It’s 2014 and Australia is gearing up for a tour of Rodgers and Hammerstein’s King and I; advertisements line the streets. If you pick up the papers the reviewers are urging us to put away our political correctness and go see the fantastic show.
Never mind that it is a musical about a white-woman teaching the Orientals how to be ‘modern’. That a dumb and confused backwards Asian monarch has to learn European habits to prove himself to the British. That if you’re in Sydney or Brisbane you will be treated to a white-man putting on an accent of Asian broken English for two and half hours. What more could one ask for?
The King and I is out-dated and racist, there are no two ways about. The content is highly offensive and carries strong colonialist overtures. The fact that the show is still put on mainstream theatre and the tickets still sell makes a laughing stock of any claims of post-racist Australia.
Rodgers and Hammerstein’s play was a smash hit in the 50s. Based off a 1944 novel by Margaret Landon, it went on to win five Tony awards and be remade into a popular 1956 film.
The plot is centred on a British schoolteacher, played by Lisa McCune, who is employed by the King of Siam to teach his children about the western world. Later she teaches the king how to act European so he can convince visiting British diplomats that his empire is civilised and doesn’t need to be colonised.
The producers of the show, Opera Australia and John Frost have bet big on the show, sinking in a $6 million dollar budget. Strangely, director Christopher Renshaw chose to employ an American actor of Chinese descent (Jason Scott Lee) for the Melbourne season but retained New Zealander Teddy Tahu Rhodes for the Sydney and Brisbane seasons – as if the show wasn’t racist enough without a white actor to play the role of the King.
Perhaps equally disturbing is our media institutions willingness to get behind the project. Nowhere in the mainstream media is there any critique of the appropriateness of the show, while Fairfax gave it four-stars and urged musical theatre lovers to go along.
Both (white) reviewers briefly acknowledge that the show is racist and then go straight on to praising the work.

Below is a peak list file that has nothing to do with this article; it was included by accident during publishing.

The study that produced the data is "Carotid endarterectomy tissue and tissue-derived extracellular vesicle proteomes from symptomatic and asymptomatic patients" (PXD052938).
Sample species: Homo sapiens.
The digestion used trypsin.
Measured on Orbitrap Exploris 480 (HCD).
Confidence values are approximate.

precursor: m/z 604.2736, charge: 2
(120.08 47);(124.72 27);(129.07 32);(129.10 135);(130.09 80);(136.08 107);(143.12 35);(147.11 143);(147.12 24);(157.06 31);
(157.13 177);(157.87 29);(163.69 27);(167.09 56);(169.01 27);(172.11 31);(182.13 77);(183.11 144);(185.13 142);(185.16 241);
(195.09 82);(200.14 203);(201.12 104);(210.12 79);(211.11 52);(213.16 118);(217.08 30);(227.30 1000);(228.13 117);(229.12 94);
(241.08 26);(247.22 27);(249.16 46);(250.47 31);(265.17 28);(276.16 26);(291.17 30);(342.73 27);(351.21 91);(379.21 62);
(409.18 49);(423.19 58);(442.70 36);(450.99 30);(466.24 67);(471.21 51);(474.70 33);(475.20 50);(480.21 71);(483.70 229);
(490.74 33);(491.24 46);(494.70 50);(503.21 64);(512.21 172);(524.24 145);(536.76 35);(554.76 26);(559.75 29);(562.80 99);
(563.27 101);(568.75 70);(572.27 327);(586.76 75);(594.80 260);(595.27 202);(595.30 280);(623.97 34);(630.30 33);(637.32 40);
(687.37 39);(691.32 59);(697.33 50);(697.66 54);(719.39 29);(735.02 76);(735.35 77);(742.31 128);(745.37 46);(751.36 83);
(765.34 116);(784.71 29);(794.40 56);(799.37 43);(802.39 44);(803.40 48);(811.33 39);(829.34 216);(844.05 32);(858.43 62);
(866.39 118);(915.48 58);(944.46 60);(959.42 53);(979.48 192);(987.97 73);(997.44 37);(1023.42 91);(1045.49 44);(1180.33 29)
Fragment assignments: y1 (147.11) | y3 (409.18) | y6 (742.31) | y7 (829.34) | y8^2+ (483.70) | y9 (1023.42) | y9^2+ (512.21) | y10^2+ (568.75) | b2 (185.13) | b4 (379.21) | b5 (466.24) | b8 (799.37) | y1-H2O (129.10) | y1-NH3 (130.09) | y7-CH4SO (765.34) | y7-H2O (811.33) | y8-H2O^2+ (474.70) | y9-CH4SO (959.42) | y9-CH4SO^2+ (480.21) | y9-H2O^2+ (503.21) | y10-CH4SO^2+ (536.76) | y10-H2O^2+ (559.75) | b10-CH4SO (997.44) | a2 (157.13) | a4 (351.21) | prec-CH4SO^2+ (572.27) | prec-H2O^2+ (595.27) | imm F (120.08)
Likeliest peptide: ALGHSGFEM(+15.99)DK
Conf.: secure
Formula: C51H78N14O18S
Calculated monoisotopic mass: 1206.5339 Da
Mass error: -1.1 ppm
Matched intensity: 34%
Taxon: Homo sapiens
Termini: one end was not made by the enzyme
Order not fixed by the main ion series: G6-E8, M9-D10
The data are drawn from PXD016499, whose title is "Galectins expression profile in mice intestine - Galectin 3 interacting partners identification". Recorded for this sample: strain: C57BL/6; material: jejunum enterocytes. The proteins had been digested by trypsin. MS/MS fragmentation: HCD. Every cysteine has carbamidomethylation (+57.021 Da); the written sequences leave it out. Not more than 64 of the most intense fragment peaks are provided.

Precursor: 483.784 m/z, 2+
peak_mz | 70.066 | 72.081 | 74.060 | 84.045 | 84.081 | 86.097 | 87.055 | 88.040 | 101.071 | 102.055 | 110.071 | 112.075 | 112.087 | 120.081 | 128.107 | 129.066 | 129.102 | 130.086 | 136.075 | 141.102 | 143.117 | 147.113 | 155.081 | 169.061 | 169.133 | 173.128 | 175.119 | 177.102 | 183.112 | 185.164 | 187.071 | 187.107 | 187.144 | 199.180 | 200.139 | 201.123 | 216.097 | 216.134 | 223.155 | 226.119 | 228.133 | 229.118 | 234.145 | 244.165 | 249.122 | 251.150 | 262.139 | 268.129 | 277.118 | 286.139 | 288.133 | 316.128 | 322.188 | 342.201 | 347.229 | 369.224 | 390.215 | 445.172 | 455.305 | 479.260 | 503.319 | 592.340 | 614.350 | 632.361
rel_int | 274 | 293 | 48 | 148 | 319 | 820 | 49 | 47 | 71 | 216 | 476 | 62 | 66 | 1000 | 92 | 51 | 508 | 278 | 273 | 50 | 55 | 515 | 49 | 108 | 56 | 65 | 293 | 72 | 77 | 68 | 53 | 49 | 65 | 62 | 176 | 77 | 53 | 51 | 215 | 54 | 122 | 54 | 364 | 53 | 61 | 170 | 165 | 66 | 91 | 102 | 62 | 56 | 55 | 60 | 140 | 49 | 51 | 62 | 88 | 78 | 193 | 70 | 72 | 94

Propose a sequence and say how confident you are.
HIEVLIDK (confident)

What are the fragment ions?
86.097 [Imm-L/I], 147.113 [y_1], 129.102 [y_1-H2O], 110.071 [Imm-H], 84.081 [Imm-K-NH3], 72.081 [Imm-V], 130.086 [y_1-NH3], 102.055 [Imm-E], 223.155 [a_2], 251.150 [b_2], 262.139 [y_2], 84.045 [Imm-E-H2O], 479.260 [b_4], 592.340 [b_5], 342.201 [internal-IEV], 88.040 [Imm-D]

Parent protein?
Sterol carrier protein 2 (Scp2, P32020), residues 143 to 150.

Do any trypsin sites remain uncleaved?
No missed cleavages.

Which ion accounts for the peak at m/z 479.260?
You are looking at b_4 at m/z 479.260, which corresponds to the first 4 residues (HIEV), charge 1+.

Natalie Bochenski writes, ‘Hearing Rhodes take on the King of Siam’s broken English is initially jarring, like listening to everyone’s least favourite uncle do his best joke about Chinese drivers at a family gathering.’
Cameron Woodhead says the production
looks decidedly un-PC in what has, after all, been dubbed ‘the Asian century’. But it’s also one the boomers grew up with and their children probably saw the film.
He adds: ‘It’s still enchanting – just don’t mention Edward Said.’
While it is disappointing to see relatively (emphasis) progressive papers get so firmly behind such racist work, Fairfax hasn’t had the best track record on racism as of late.
After giving loads of publicity and rave reviews to Chris Lilley’s new brown-face Jonah From Tonga, last week Fairfax journalist Mark Sawyer wrote an unrelated-to-anything tirade about Australians not really being racist these days. The article ‘How racist are you?’ basically argues that, apart from the few Australians who yell at people of colour on the street, no-one is really racist these days.
It may pay to look at the bigger picture. After all, aren’t we living in an era when evil is an outmoded concept, when there are no bad people, only bad acts? On that basis it seems counter-intuitive and frankly crazy to label people racist on the basis on one or two remarks.
He goes on to argue that everyone just takes things too seriously and, though some people make slips of the tongue, they are never really racist. He even argues that Los Angeles Clippers owner Donald Sterling was hard-done by the media attacks upon him.
How does Sawyer understand racism so well that Fairfax pay him to write articles on the issue?
I’m sorry but I have walked past it plenty. I walked past it when a man in Spain told me he was ‘working like a black’, when an old girlfriend asked whether I still ‘smoke like a Turk’ and when a fella in country NSW offered me his ultimate accolade: ‘’Thanks mate, you’re a white man.’
Perhaps the reason Woodhead suggested not to mention Edward Said in conjunction with the King and I, is because to start considering the racial effects media have on our society would lead to some damning conclusions.
In Said’s acclaimed book Orientalism, he charts how literature and art written by Europeans has shaped European thinking towards Asians from the crusades to the present day. Said draws clear connections between the strains of thought expressed in Orientalist art and the pretext of colonisation – connections that can be seen at the Princess Theatre in Melbourne this week, tickets selling fast.